United States Government Accountability Office Washington, DC 20548 December 7, 2012 Congressional Committees Subject: End-Stage Renal Disease: Reduction in Drug Utilization Suggests Bundled GAO report on End-Stage Renal Disease: Reduction in Drug Utilization Payment Is Too High revised on December 10, 2012, to add the back page containing GAO Suggests Bundled Payment Is Too High (GAO-13-190R, 291035) was Most individuals with end-stage renal disease (ESRD)—a condition of permanent kidney failure—are eligible for Medicare regardless of their age.1 The most common treatment for individuals with ESRD is dialysis, which removes excess fluids and toxins from the bloodstream. In 2011, Medicare spent about $10.1 billion on dialysis care (including beneficiary cost sharing) for about 365,000 beneficiaries.2 The Centers for Medicare & Medicaid Services (CMS), the agency within the Department of Health and Human Services (HHS) that administers the Medicare program, recently changed the way Medicare pays for dialysis care, as required by the Medicare Improvements for Patients and Providers Act of 2008 (MIPPA).3 Prior to 2011, Medicare paid dialysis facilities a single rate for providing a dialysis treatment and certain related items and services, which is a common form of contact information. Medicare payment known as bundling. Medicare paid separately for certain other dialysis-related items and services that were not covered under the bundled payment, such as injectable drugs used to treat complications associated with ESRD. Effective January 1, 2011, the bundled payment for dialysis care was expanded to include payment for items and services such as injectable ESRD drugs and their oral equivalents for which Medicare previously had paid separately. 4 1 Medicare coverage generally begins in the fourth month after patients start dialysis. For individuals who have employer group coverage, Medicare is the secondary payer for the first 30 months of Medicare entitlement, after which Medicare becomes the primary payer. 42 U.S.C. § 1395y(b)(1)(C). Most individuals diagnosed with ESRD are eligible to receive Medicare benefits under Medicare Part A, Part B, and Part D. 42 U.S.C. §§ 426-1, 1395w-101(a)(3)(A). Medicare Part A covers inpatient hospital, skilled nursing facility, and hospice care, as well as some home health care, and generally does not require a monthly premium. Medicare Part B covers outpatient dialysis treatment, injectable ESRD drugs, certain oral ESRD drugs, physician services, hospital outpatient services, and certain other services, such as physical therapy. Beneficiaries enrolled in Part B are required to pay a monthly premium. To receive most Part B-covered services, beneficiaries are required to meet an annual deductible and typically pay 20 percent coinsurance. Medicare Part D covers outpatient prescription drugs and generally requires payment of a monthly premium, meeting an annual deductible, and paying part of the cost associated with each prescription. 2 Medicare expenditure amounts throughout this report include beneficiary cost sharing. 3 Pub. L. No. 110-275, 122 Stat. 2494. 4 See 75 Fed. Reg. 49030, 49197 (Aug. 12, 2010) (to be codified at 42 C.F.R. §§ 413.171 et seq.). Effective January 1, 2014, the bundled payment will be expanded again to include payment for certain oral, dialysis-related drugs that do not have injectable equivalents. These drugs currently are covered under Medicare Part D. Page 1 GAO-13-190R Trends in ESRD Drug Utilization Pursuant to MIPPA, CMS based the new bundled payment rate on the utilization of dialysis and related items and services, such as ESRD drugs, in 2007.5 Although MIPPA did not explicitly authorize CMS to further recalculate this rate—referred to as rebasing the payment rate—to account for changes over time in the utilization of dialysis and related items and services, such as ESRD drugs, beginning in 2012 CMS is required to annually increase the bundled payment amount to account for changes in the prices of bundled items and services and for changes in productivity. 6 Accordingly, CMS increased the 2011 bundled rate by 2.1 percent for 2012 and will increase the rate by 2.3 percent for 2013.7 Implementation of the new bundled payment system was consistent with our 2006 recommendation that the bundled payment be expanded to include payment for all ESRD services to improve efficiency and remove financial incentives to provide more injectable drugs than necessary.8 We and others have emphasized that, when CMS makes such payment changes, it is important for the bundled payment rate to accurately reflect the expected costs of beneficiaries’ care to help ensure that any improvements in efficiency are not realized at the expense of beneficiaries’ access to and quality of care.9 MIPPA required us to report on, among other things, trends in the utilization of ESRD drugs.10 As discussed with the committees of jurisdiction, this report examines trends in the utilization of ESRD drugs from 2007 through 2011 and the implications of these trends for the accuracy of the bundled payment rate. To determine trends in ESRD drug utilization, we analyzed claims for Medicare Part B payments to dialysis facilities for those years and 2012. We focused our analysis on three types of 5 MIPPA required CMS to calculate the bundled payment rate to reflect the utilization level per patient of dialysis and related items and services in 2007, 2008, or 2009, whichever year had the lowest utilization per beneficiary. See Pub. L. No. 110-275, § 153(b), 122 Stat. 2553 (relevant provision codified at 42 U.S.C. § 1395rr(b)(14)(A)(ii)). CMS determined that utilization per patient was lowest in 2007. 6 CMS is required to provide for annual increases in the bundled payment on the basis of the changes in price relative to the previous year for a market basket of an appropriate mix of dialysis-related items and services, with each such increase subject to reductions to account for productivity improvements. Reducing the annual increase to account for productivity improvements could cause payment rates for a year to be less than such payment rates for the preceding year. Pub. L. No. 110- 275, § 153(b), 122 Stat. 2553 (as amended by Pub. L. No. 111-148, § 3401(h), 124 Stat. 119, 485 (2010)) (relevant provision codified at 42 U.S.C. § 1395rr(b)(14)(F)(i)). 7 For 2012 payments: See preamble I.B.2.b., 76 Fed. Reg. 70,228, 70,232 (Nov. 10, 2011); for 2013 payments: see preamble II.C.3.d., 77 Fed. Reg. 67,450, 67,457 (Nov. 9, 2012). 8 See GAO, End-Stage Renal Disease: Bundling Medicare’s Payment for Drugs with Payment for All ESRD Services Would Promote Efficiency and Clinical Flexibility, GAO-07-77 (Washington, D.C.: Nov. 13, 2006). 9 See, for example, GAO, End-Stage Renal Disease: CMS Should Assess Adequacy of Payment When Certain Oral Drugs Are Included and Ensure Availability of Quality Monitoring Data, GAO-11-365 (Washington, D.C.: Mar. 23, 2011) and End-Stage Renal Disease: CMS Should Monitor Access to and Quality of Dialysis Care Promptly after Implementation of New Bundled Payment System, GAO-10-295 (Washington, D.C.: Mar. 31, 2010); and Joseph P. Newhouse, Melinda Beeuwkes Buntin, and John D. Chapman, ―Risk Adjustment and Medicare: Taking a Closer Look,‖ Health Affairs, vol. 16, no. 5 (1997). 10 Pub. L. No. 110-275, § 153(d), 122 Stat. 2559. MIPPA also required us to report on the payment adjustment that Medicare provides to facilities that provide a low volume of dialysis treatments. We will provide this information in a future report. Page 2 GAO-13-190R Trends in ESRD Drug Utilization drugs—erythropoiesis stimulating agents (ESA), intravenous (IV) iron, and IV vitamin D—that were incorporated into the bundled payment in 2011. ESAs, which consist primarily of epoetin alfa (brand name Epogen®), accounted for about 73 percent (approximately $2.2 billion) of Medicare expenditures on ESRD drugs in 2010, and the three types of drugs combined accounted for about 96 percent of ESRD drug expenditures in that year.11 To measure utilization across multiple drugs that may differ in their dosage, we expressed utilization in dollars by multiplying the number of units of a drug administered by the price that Medicare paid for these drugs in the first quarter of 2011.12 To measure changes in utilization, we calculated the percentage difference between utilization in a given quarter and its average level in 2007 and presented these results by drug type and for the three types of drugs combined. We also determined the extent to which utilization trends were driven by changes in the percentage of beneficiaries who received a given drug compared with changes in utilization per beneficiary who received it. To estimate how Medicare expenditures on dialysis in 2011 would have differed if the bundled rate was rebased to reflect the average 2011 drug utilization level, we first multiplied total Medicare expenditures for dialysis services in 2011 by the percentage of the bundled rate attributable to ESRD drugs.13 We multiplied the resulting amount by the percentage change between 2007 and 2011 in the average ESRD drug utilization level. We did not evaluate the impact on Medicare expenditures of changes in the utilization of bundled items and services other than the types of ESRD drugs in our analysis. We also did not address how the expansion of the bundled payment beginning in 2014 to include certain ESRD drugs that do not have injectable equivalents could affect 11 There are three types of ESAs—epoetin alfa, darbepoetin alfa (brand name Aranesp®), and peginesatide (brand name Omontys®). In 2010, Epogen accounted for 93 percent of Medicare expenditures on ESAs, and Aranesp accounted for the remaining 7 percent. Epogen and Aranesp are produced by a single manufacturer—Amgen Inc.—and the patents for these drugs are set to expire by May 2015 and May 2024, respectively. Omontys was approved in 2012 by FDA to treat anemia for dialysis patients with chronic kidney disease. If Medicare’s price—referred to as the Average Sales Price (ASP)—for the first quarter of 2011 was 12 unavailable, we used the most recent available ASP in our calculations. CMS has noted that there are some situations in which a manufacturer intentionally includes an amount of a drug in addition to the amount indicated on the drug label—called drug overfill. This overfill amount is supplied at no extra charge to the provider and is intended to compensate for product loss during the proper preparation and administration of a drug. CMS indicated that it is inappropriate for providers to bill Medicare for overfill amounts and that such billing does not occur routinely. However, to the extent that Medicare paid for overfill amounts, we included such amounts when calculating utilization. 13 Dialysis facilities had the option to be excluded from a 4-year phase-in of the new bundled payment system, and about 87 percent of facilities elected to do so, thereby receiving all of their payments under the new system beginning in 2011. For the remaining 13 percent of facilities, a quarter of their payment rate in 2011 was based on the new bundled payment system while the remainder of their payment rate was based on the payment system that existed previously. As a result, in our calculation of total expenditures for this estimate, we included one quarter of expenditures associated with these facilities. The percentage (30.55 percent) of the bundled payment associated with the three types of drugs in our analysis is based on the Medicare expenditure amounts per treatment for individual items and services in the bundle that CMS presented in its final rule for the new bundled payment system. See 75 Fed. Reg. 49,075 (Aug. 12, 2010). Page 3 GAO-13-190R Trends in ESRD Drug Utilization the accuracy of the bundled payment.14 We assessed the reliability of the Medicare claims data we analyzed by interviewing CMS officials knowledgeable about these data, reviewing relevant documentation, comparing our results to published sources, and examining the data for obvious errors. We determined that the data were sufficiently reliable for the purposes of our study. To help interpret trends in ESRD drug utilization and gain insight into the associated effect on beneficiaries, we interviewed ESRD clinical experts from the American Society of Nephrology, Renal Physicians Association, and National Kidney Foundation, and reviewed studies on recent trends. We conducted this performance audit from May 2012 through December 2012 in accordance with generally accepted government auditing standards. Those standards require that we plan and perform the audit to obtain sufficient, appropriate evidence to provide a reasonable basis for our findings and conclusions based on our audit objectives. We believe that the evidence obtained provides a reasonable basis for our findings and conclusions based on our audit objectives. Results in Brief Utilization of ESRD drugs in 2011 was about 23 percent lower, on average, than it was in 2007, driven largely by a decline in the utilization of ESAs. As a result, Medicare may have paid more than necessary for dialysis care in 2011 because the bundled payment rate in that year was based on 2007 utilization levels. We estimated that Medicare expenditures on dialysis would have been about $650 million to $880 million lower in 2011 if the bundled payment rate were rebased to reflect the 2011 utilization level of ESRD drugs. Furthermore, this estimate of potential savings could be larger in future years if the level of ESRD drug utilization at the end of 2011 declines further, as preliminary data suggest. Rebasing the bundled payment rate to account for changes in ESRD drug utilization could help ensure that Medicare pays appropriately for dialysis services and also yield savings to Medicare. However, CMS officials indicated that they did not have immediate plans to rebase the rate and that the statute does not provide CMS with explicit authority to do so. Therefore, Congress should consider requiring the Secretary of HHS to rebase the ESRD bundled payment rate as soon as possible and on a periodic basis thereafter, using the most current available data. Background Treatment options for ESRD include kidney transplantation and dialysis. 15 Kidney transplants on a wide scale are not a practical option, as suitable donated organs are scarce. In contrast, dialysis is the treatment used by most beneficiaries with ESRD. Hemodialysis, during which a machine pumps blood through an artificial 14 We previously recommended that CMS assess the adequacy of the bundled payment when the agency expands the payment to incorporate payments for oral ESRD drugs without injectable equivalents effective January 1, 2014, and CMS agreed with this recommendation. See GAO-11-365. CMS officials stated that they had not determined the methodology they will use to incorporate payments for these drugs into the bundled payment. 15 ESRD is the last of five stages of chronic kidney disease. Chronic kidney disease is typically observed as a gradual decline in kidney function. Page 4 GAO-13-190R Trends in ESRD Drug Utilization kidney and returns the cleansed blood to the body, is the most common form of dialysis. It is generally administered three times a week at facilities that provide these services.16 Complications associated with ESRD include anemia and mineral and bone disorder. Anemia is a condition in which an insufficient number of red blood cells is available to carry oxygen throughout the body. A diagnosis of anemia is determined by measuring the hemoglobin level in the blood—expressed in grams per deciliter (g/dL) of blood.17 To treat anemia, providers may administer ESAs in conjunction with IV iron.18 ESAs typically are administered intravenously but also may be administered subcutaneously, that is, through an injection under the skin. 19 Prior to June 24, 2011, the Food and Drug Administration (FDA) had recommended that ESAs be dosed to achieve and maintain hemoglobin levels within a target range of 10 to 12 g/dL. However, as of June 24, 2011, the FDA no longer recommends a target range for hemoglobin when dosing ESAs because clinical evidence indicates that hemoglobin targets above 11 are associated with increased risk of outcomes such as heart attack and stroke.20 Instead, the FDA now recommends that providers use the lowest dose of ESAs sufficient to reduce the need for red blood cell transfusions, which can limit beneficiaries’ access to and success of kidney transplants and have other adverse effects. Mineral and bone disorder is a complication of ESRD that can result in a variety of clinical conditions in dialysis patients, including bone fractures and cardiovascular disease. Treatment of mineral and bone disorder includes the administration of drugs such as IV vitamin D.21 CMS promotes and monitors the quality of anemia management and other aspects of dialysis care through initiatives such as the Quality Incentive Program (QIP). CMS implemented the QIP beginning on January 1, 2012, as required by MIPPA.22 In 2012, Medicare reduced dialysis facilities’ payments by up to 2 percent on the basis of the facilities’ performance in 2010. CMS measured facility performance by the 16 About 91 percent of dialysis patients in 2010 received hemodialysis in facilities that offer this service. Patients also can receive hemodialysis in their home, but only about 1 percent of all dialysis patients did so in 2010. Peritoneal dialysis is the other treatment method and generally occurs in the home. This type of dialysis utilizes the peritoneal membrane, which surrounds the patient’s abdomen, as a natural blood filter. About 7 percent of dialysis patients in 2010 received peritoneal dialysis. 17 Hemoglobin is a protein in red blood cells that carries oxygen. 18 Iron is most commonly administered intravenously, but it also can be given orally. 19 The subcutaneous method requires less epoetin than intravenous administration. See James S. Kaufman et al., ―Subcutaneous Compared with Intravenous Epoetin in Patients Receiving Hemodialysis,‖ The New England Journal of Medicine, vol. 339, no. 9 (1998). 20 See Marc A. Pfeffer et al., ―A Trial of Darbepoetin Alfa in Type 2 Diabetes and Chronic Kidney Disease,‖ The New England Journal of Medicine, vol. 361 no. 21 (2009); Ajay K. Singh et al., ―Correction of Anemia with Epoetin Alfa in Chronic Kidney Disease,‖ The New England Journal of Medicine, vol. 355 no. 20 (2006); and Anatole Besarab et al., ―The Effects of Normal as Compared with Low Hematocrit Values in Patients with Cardiac Disease Who Are Receiving Hemodialysis and Epoetin,‖ The New England Journal of Medicine, vol. 339 no. 9 (1998). 21 For this report, vitamin D refers to the active form of this vitamin, which generally is not available without a prescription. Vitamin D generally is administered intravenously, although a small number of patients—usually those who receive dialysis in their home—are treated with the oral form of the drug. The inactive form of vitamin D is available over the counter in the form of a dietary supplement. 22 See Pub. L. No. 110-275, § 153(c), 122 Stat. 2556 (codified at 42 U.S.C. § 1395rr(h)). Page 5 GAO-13-190R Trends in ESRD Drug Utilization percentages of beneficiaries who (1) had a hemoglobin level less than 10 g/dL; (2) had a hemoglobin level greater than 12 g/dL; and (3) received adequate dialysis.23 For the QIP in 2013, CMS, consistent with the FDA’s June 2011 recommendation, removed the measure indicating the percentage of beneficiaries who had a hemoglobin level less than 10 g/dL, and retained the remaining two measures. The Medicare Payment Advisory Commission (MedPAC) has expressed concern that, with the removal from the QIP of the measure indicating low hemoglobin levels, neither the 2013 QIP nor the new bundled payment system would hold dialysis facilities accountable for adverse outcomes, such as blood transfusions, associated with low hemoglobin levels.24 CMS also promotes and monitors quality in ways other than the QIP. For example, CMS monitors outcomes such as the incidence of blood transfusions and stroke under the new bundled payment system and monitors and promotes the quality of dialysis care through regional private organizations called the ESRD Networks.25 ESRD Drug Utilization Declined Substantially from 2007 through 2011, Suggesting Bundled Rate Is Too High In the final quarter of 2011, the utilization levels for ESRD drugs overall, and for the individual types of drugs in our analysis, were lower than in 2007, although utilization trends for individual drug types varied. In the final quarter of 2011, the utilization of ESRD drugs overall was about 31 percent below the average for all of 2007 (see fig. 1). The utilization trend for ESRD drugs overall is driven by ESA utilization. These trends generally were stable from 2007 through the middle of 2009, when CMS issued the proposed rule for the design and implementation of the new bundled payment system,26 and declined gradually until the third quarter of 2010.27 Following the third quarter of 2010, when CMS issued the final rule for the payment system, the decline accelerated sharply and continued after the FDA recommended more conservative dosing of ESAs in June 2011.28 Utilization of IV iron in the final quarter of 2011 was about 9 percent below its average 2007 level. However, utilization increased after CMS issued the final rule, then declined in late 2011 after the FDA issued its ESA dosing recommendation. For IV vitamin D, utilization in the 23 Lower percentages of both hemoglobin measures indicate better care. CMS defined adequate dialysis as having a urea reduction ratio (URR) of 65 percent or greater; a higher percentage for this measure indicates better care. 24 MedPAC pointed out that, because blood transfusions are not included in the bundled payment, the payment system could create an incentive for some dialysis facilities to treat anemia with blood transfusions. MedPAC also stated that it was important to include measures that assess the adverse consequences of anemia under-treatment to help ensure that beneficiaries continue to have access to care for anemia management that is effective and appropriate. See Glenn M. Hackbarth, Chairman of the Medicare Payment Advisory Commission, to Donald M. Berwick, Administrator of CMS, Washington, D.C., August 30, 2011. 25 These organizations are responsible for monitoring and promoting the quality of dialysis care in a specific geographic area, which generally consists of one or more states. 26 74 Fed. Reg. 49,922 (Sept. 29, 2009). 27 75 Fed. Reg. 49,430 (Aug. 12, 2010). 28 See U.S. Food and Drug Administration, ―FDA Drug Safety Communication: Modified dosing recommendations to improve the safe use of Erythropoiesis-Stimulating Agents (ESAs) in chronic kidney disease,‖ (June 24, 2011), available at http://www.fda.gov/Drugs/DrugSafety/ucm259639.htm (accessed Apr. 19, 2012). Page 6 GAO-13-190R Trends in ESRD Drug Utilization final quarter of 2011 was about 15 percent below its average 2007 level. As with ESAs, utilization of IV vitamin D decreased sharply following the issuance of the final rule in late 2010 but then, unlike ESAs, stabilized in 2011. Figure 1: Utilization of ESRD Drugs per Beneficiary per Quarter through 2011, Relative to Average Level in 2007 Notes: Utilization was expressed in dollars by multiplying the number of units per beneficiary of a drug administered in a given quarter by Medicare’s Average Sales Price (ASP) for this drug in the first quarter of 2011. ESA = erythropoietin stimulating agents; IV = intravenous. a Includes utilization of ESAs, IV iron, and IV vitamin D. The reductions in the utilization of ESAs, IV iron, and IV vitamin D from the third quarter of 2010 through the end of 2011 were driven primarily by lower utilization per beneficiary who received a given type of drug rather than a change in the share of ESRD beneficiaries who received it. Specifically, ESA utilization per beneficiary among those who received this type of drug declined by about 30 percent from the third quarter of 2010 through the end of 2011, but the share of beneficiaries on dialysis receiving ESAs fell just 5 percentage points, from 95 to 90 percent.29 The utilization per beneficiary receiving IV iron declined by 16 percent while the share of ESRD beneficiaries receiving this type of drug increased from 70 to 75 percent. In addition, among those receiving IV vitamin D, utilization declined by about 14 percent, and the share of ESRD beneficiaries receiving this type of drug fell from about 74 to 70 percent. 29 A small increase in the share of ESAs that were administered subcutaneously may have contributed somewhat to the decline in ESA utilization, as this mode of administration requires lower doses. According to the Dialysis Outcomes Practice Patterns Study (DOPPS), the percentage of dialysis patients nationally who received ESAs subcutaneously increased from about 1 percent in August 2010 to about 3 percent in December 2011. See DOPPS Practice Monitor, (October 2012), available at http://www.dopps.org, (accessed Nov. 8, 2012). Page 7 GAO-13-190R Trends in ESRD Drug Utilization While we did not determine the specific causes of recent changes in ESRD drug utilization, the reductions in ESA and IV vitamin D utilization following the third quarter of 2010 are consistent with the financial incentive for facilities to provide dialysis care more efficiently under the new payment system effective January 1, 2011. The concurrent increase in IV iron utilization in late 2010 and early 2011 also may have been consistent with this financial incentive by allowing facilities to reduce provision of ESAs, because administering IV iron to dialysis patients can reduce the dose of ESAs required to achieve acceptable hemoglobin levels.30 Therefore, facilities may have been able to treat beneficiaries’ anemia at a lower cost because IV iron is less expensive than ESAs. The upward trend in IV iron utilization shifted to a decline following the second quarter of 2011. The ESRD clinicians we interviewed stated that this decline may have been related to two factors. They suggested that, because dialysis patients were given more IV iron in late 2010 and early 2011, these patients may have required less of the drug in the latter part of the year. In addition, some clinicians suggested that, because both ESAs and iron can be used to raise hemoglobin levels, the FDA’s removal in June 2011 of the minimum target for hemoglobin levels could have reduced utilization of both drugs. CMS’s removal of the minimum hemoglobin target from the QIP in 2013, which will link payments to dialysis organizations in that year to their performance in 2011, may have reinforced this trend.31 Analysis by the United States Renal Data System (USRDS) showed a decline in average hemoglobin levels between September 2010 and September 2011, and CMS showed a reduction in median hemoglobin levels during that period.32 Our review of the limited information available and interviews with ESRD clinicians indicated that the effect on beneficiaries of recent changes in ESRD drug utilization is unclear. USRDS and CMS data showed an increase from 2010 to 2011 in the rate of blood transfusions.33 However, CMS data also indicate that the incidence of stroke and heart failure, which have been linked to the use of ESAs, continued to improve during this time period. The ESRD clinicians we interviewed stated that the limited clinical evidence available was insufficient to determine the impact on beneficiaries of recent changes in ESRD drug utilization. 30 See Avani D. Joshi, et al, Utilization Patterns of IV Iron and Erythropoiesis Stimulating Agents in Anemic Chronic Kidney Disease Patients: A Multihospital Study, Anemia, vol. 2012 (2012) and Daniel W. Coyne et al., ―Ferric Gluconate Is Highly Efficacious in Anemic Hemodialysis Patients with High Serum Ferritin and Low Transferrin Saturation: Results of the Dialysis Patients’ Response to IV Iron with Elevated Ferritin (DRIVE) Study,‖ Journal of the American Society of Nephrology, vol. 18 (2007). 31 CMS issued the proposed rule for the 2013 QIP in July 2011 and issued the final rule in November 2011. See 76 Fed. Reg. 40,498 (July 8, 2011) (proposed rule); 76 Fed. Reg. 70,228 (Nov. 10, 2011) (final rule). 32 See CMS, ESRD Prospective Payment System (ESRD PPS) Overview of 2011 Claims-Based Monitoring, available at http://www.cms.gov/Medicare/Medicare-Fee-for-Service- Payment/ESRDpayment/Spotlight.html (accessed Nov. 4, 2012); and U.S. Renal Data System, USRDS 2012 Annual Data Report: Atlas of Chronic Kidney Disease and End-Stage Renal Disease in the United States (Bethesda, Md.: National Institutes of Health, National Institute of Diabetes and Digestive and Kidney Diseases, 2012). 33 See CMS, ESRD Prospective Payment System, and USRDS, USRDS 2012 Annual Data Report. Page 8 GAO-13-190R Trends in ESRD Drug Utilization The lower utilization of ESRD drugs overall in 2011 relative to the average 2007 level suggests that the bundled payment rate is too high and that Medicare is paying more than necessary for dialysis care. Our results indicate that ESRD drug utilization in 2011 was, on average, about 23 percent below the average 2007 level, and we estimated that Medicare payments for dialysis services would have been about $650 million lower in 2011 if the bundled payment amount reflected average ESRD drug utilization in that year.34 This amount likely is a conservative estimate of the extent to which the current bundled payment is too high. Because ESRD drug utilization declined throughout 2011, by the fourth quarter utilization was 31 percent below the average 2007 level. If utilization for the entire year had been at the level of the fourth quarter, we estimated that annual Medicare payments for dialysis care in 2011 would have been about $880 million lower. Moreover, preliminary data indicate that ESRD drug utilization continued to fall in the first half of 2012, so estimates of potential savings could be larger in future years.35 However, CMS officials indicated that they did not have plans to rebase the bundled payment rate and that the statute does not provide CMS with explicit authority to do so. Conclusions The new bundled payment system has the potential to improve the efficiency of dialysis care delivery, and realizing these efficiencies without compromising beneficiaries’ access to and quality of care requires that the bundled payment rate accurately reflect the expected costs of providing dialysis. Our findings suggest that the current bundled payment rate is excessive given recent changes in ESRD drug utilization. Rebasing the bundled payment rate to account for the reductions in ESRD drug utilization could result in more appropriate payments to dialysis facilities and yield substantial savings for Medicare, but CMS officials indicated that they did not have immediate plans to do so. The potential effect on beneficiaries of such a payment change and the uncertainty surrounding the impact on them of recent changes in ESRD drug utilization underscore the importance of CMS’s ongoing monitoring activities. Matter for Congressional Consideration Congress should consider requiring the Secretary of HHS to rebase the ESRD bundled payment rate as soon as possible and on a periodic basis thereafter, using the most current available data. 34 This difference is entirely attributable to changes in the amount of drugs provided and not affected by price changes; however, CMS accounted for price increases when it determined the 2011 bundled rate. Of the estimated $650 million in potential savings in 2011, beneficiary cost sharing accounted for approximately $130 million (about $360 per beneficiary on dialysis in 2011). 35 We calculated utilization for the first half of 2012 as we did for previous years. These preliminary results were based on Medicare claims that had been processed as of June 2012. Because some claims for ESRD drugs administered in the first half of 2012 had not yet been processed as of June 2012, we adjusted ESRD drug utilization during this period upward on the basis of the share of claims data that had been processed by June in previous years. Page 9 GAO-13-190R Trends in ESRD Drug Utilization Agency and Industry Comments and Our Evaluation In commenting on our draft report, HHS agreed with us that the ESRD bundled payment rate should reflect accurate data on the utilization of ESRD services, and it noted that Congress had not given it explicit authority to rebase the ESRD payment rate. CMS told us it has no immediate plans to rebase the bundled rate and did not mention any plans to seek authority to do so. Consequently, we have replaced our recommendation that CMS rebase the bundled payment rate and seek authority from Congress, if necessary, with a matter for Congressional consideration. We are now asking that Congress consider requiring HHS to rebase the ESRD payment rate, using the most current available data, as soon as possible and periodically thereafter. We invited three organizations to provide oral comments on our draft report: the Kidney Care Council (KCC), which represents dialysis facility companies; the National Renal Administrators Association (NRAA), which represents independent dialysis facilities; and the Renal Physicians Association (RPA), which represents nephrologists who treat ESRD patients. Representatives from these organizations expressed their appreciation for the opportunity to review the draft, and representatives from the RPA noted that the report presented interesting data, some of which had not been previously available. KCC stressed the importance of FDA actions to changes in the utilization of ESRD drugs. We recognize the impact of FDA decisions on drug utilization and noted in the draft report the importance of FDA’s 2011 recommendation for more conservative dosing of ESAs, which was followed by a decline in ESA utilization. KCC and NRAA also noted that rebasing the ESRD payment rate should take account of more than the utilization of injectable drugs. We do not disagree with this point, but did not address other factors that might be considered in rebasing because our mandate from Congress was to examine injectable drugs. We would expect CMS to consider utilization and other factors in rebasing. RPA noted that evidence regarding the appropriate level of ESA utilization is still in flux and expressed unease that, if CMS did not rebase frequently, an ESRD payment rate might be retained when it was no longer appropriate. We agree that more frequent rebasing may be appropriate when key components of the bundle are in flux. Requiring CMS to rebase periodically means that it can rebase as often as the data and clinical evidence suggest is necessary. KCC and NRAA said the Average Sales Price (ASP) does not accurately reflect drug prices, and KCC said that Epogen prices have risen by as much as 15 percent since the beginning of 2012. According to KCC, the price increase is due to a reduction in manufacturers’ rebates, which will not be incorporated into the ASP until late 2013. Our report does not directly address drug prices; however, CMS has the explicit authority to update the bundled payment rate to account for changes in drug prices by updating the prices in its market basket of ESRD drugs and services. Page 10 GAO-13-190R Trends in ESRD Drug Utilization KCC said the bundled rate had already been reduced 2 percent in anticipation of lower ESRD drug utilization. MIPPA reduced ESRD payments to 98 percent of what they would have been without the additional bundling that MIPPA requires. However, the law did not provide and we are not aware of such a justification for the 2 percent reduction. Both KCC and NRAA pointed to apparent differences between our analysis and those of CMS and MedPAC. We do not believe that the MedPAC and CMS analyses are comparable with our analysis. MedPAC, which in March 2012 recommended a 1 percent update in the payment rate, used CMS claims data through 2010 and therefore did not incorporate evidence of the continuing decline in utilization shown in 2011 claims. CMS, in updating the ESRD market basket by 2.3 percent for 2013, took account of price changes but not changes in the mix of drugs. CMS has explicit authority to adjust the bundled payment rate for price increases but does not have specific authority to adjust for utilization changes. ––––– We are sending copies of this report to the Secretary of Health and Human Services. The report will also be available at no charge on our website at http://www.gao.gov. If you or your staff have any questions about this report, please contact me at (202) 512-7114 or firstname.lastname@example.org. Contact points for our Offices of Congressional Relations and Public Affairs may be found on the last page of this report. Individuals making key contributions to this report include Phyllis Thorburn, Assistant Director; Todd D. Anderson; Alison Binkowski; William Black; George Bogart; Elizabeth T. Morrison; and Brian O’Donnell. James Cosgrove Director, Health Care Enclosures – 2 Page 11 GAO-13-190R Trends in ESRD Drug Utilization Enclosure I List of Committees The Honorable Max Baucus Chairman The Honorable Orrin G. Hatch Ranking Member Committee on Finance United States Senate The Honorable Fred Upton Chairman The Honorable Henry A. Waxman Ranking Member Committee on Energy and Commerce House of Representatives The Honorable Dave Camp Chairman The Honorable Sander Levin Ranking Member Committee on Ways and Means House of Representatives Page 12 GAO-13-190R Trends in ESRD Drug Utilization Enclosure II Comments from the Department of Health and Human Services Page 13 GAO-13-190R Trends in ESRD Drug Utilization Enclosure II (291035) Page 14 GAO-13-190R Trends in ESRD Drug Utilization This is a work of the U.S. government and is not subject to copyright protection in the United States. The published product may be reproduced and distributed in its entirety without further permission from GAO. However, because this work may contain copyrighted images or other material, permission from the copyright holder may be necessary if you wish to reproduce this material separately. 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End-Stage Renal Disease: Reduction in Drug Utilization Suggests Bundled Payment Is Too High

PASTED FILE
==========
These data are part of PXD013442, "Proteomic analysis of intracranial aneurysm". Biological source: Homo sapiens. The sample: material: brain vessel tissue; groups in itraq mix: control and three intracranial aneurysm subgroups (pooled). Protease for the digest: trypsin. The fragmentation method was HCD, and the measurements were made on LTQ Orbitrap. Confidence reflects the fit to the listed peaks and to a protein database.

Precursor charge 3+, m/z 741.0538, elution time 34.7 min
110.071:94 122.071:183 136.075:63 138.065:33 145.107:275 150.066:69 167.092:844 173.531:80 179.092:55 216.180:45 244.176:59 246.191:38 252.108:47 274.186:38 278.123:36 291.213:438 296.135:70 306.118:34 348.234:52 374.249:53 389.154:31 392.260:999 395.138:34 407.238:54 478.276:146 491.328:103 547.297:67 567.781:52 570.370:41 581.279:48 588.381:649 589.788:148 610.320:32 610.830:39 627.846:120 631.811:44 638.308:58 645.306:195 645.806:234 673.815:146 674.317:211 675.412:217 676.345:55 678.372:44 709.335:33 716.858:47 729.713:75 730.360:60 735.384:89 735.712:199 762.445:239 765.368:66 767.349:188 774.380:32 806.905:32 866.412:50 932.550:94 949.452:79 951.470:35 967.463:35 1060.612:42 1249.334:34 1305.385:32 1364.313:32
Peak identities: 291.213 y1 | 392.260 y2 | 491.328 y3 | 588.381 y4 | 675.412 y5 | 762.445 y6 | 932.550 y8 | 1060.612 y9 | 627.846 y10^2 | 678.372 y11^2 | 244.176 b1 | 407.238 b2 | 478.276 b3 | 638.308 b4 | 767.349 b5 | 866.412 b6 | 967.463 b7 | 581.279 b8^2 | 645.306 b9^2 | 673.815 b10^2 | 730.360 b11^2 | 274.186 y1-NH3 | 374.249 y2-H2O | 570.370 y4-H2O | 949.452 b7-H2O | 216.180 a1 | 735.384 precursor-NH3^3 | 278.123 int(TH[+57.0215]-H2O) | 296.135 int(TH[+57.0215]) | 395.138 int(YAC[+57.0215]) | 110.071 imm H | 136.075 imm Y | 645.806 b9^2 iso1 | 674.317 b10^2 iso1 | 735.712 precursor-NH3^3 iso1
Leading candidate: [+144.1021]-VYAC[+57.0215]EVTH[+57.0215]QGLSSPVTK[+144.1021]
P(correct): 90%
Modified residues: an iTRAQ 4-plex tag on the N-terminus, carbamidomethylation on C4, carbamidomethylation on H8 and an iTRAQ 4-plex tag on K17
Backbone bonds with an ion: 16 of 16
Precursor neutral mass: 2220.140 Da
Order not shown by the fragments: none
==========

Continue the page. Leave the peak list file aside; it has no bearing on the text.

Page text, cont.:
Published by the Government Accountability Office on 2012-12-07.
Below is a raw (and likely hideous) rendition of the original report. (PDF)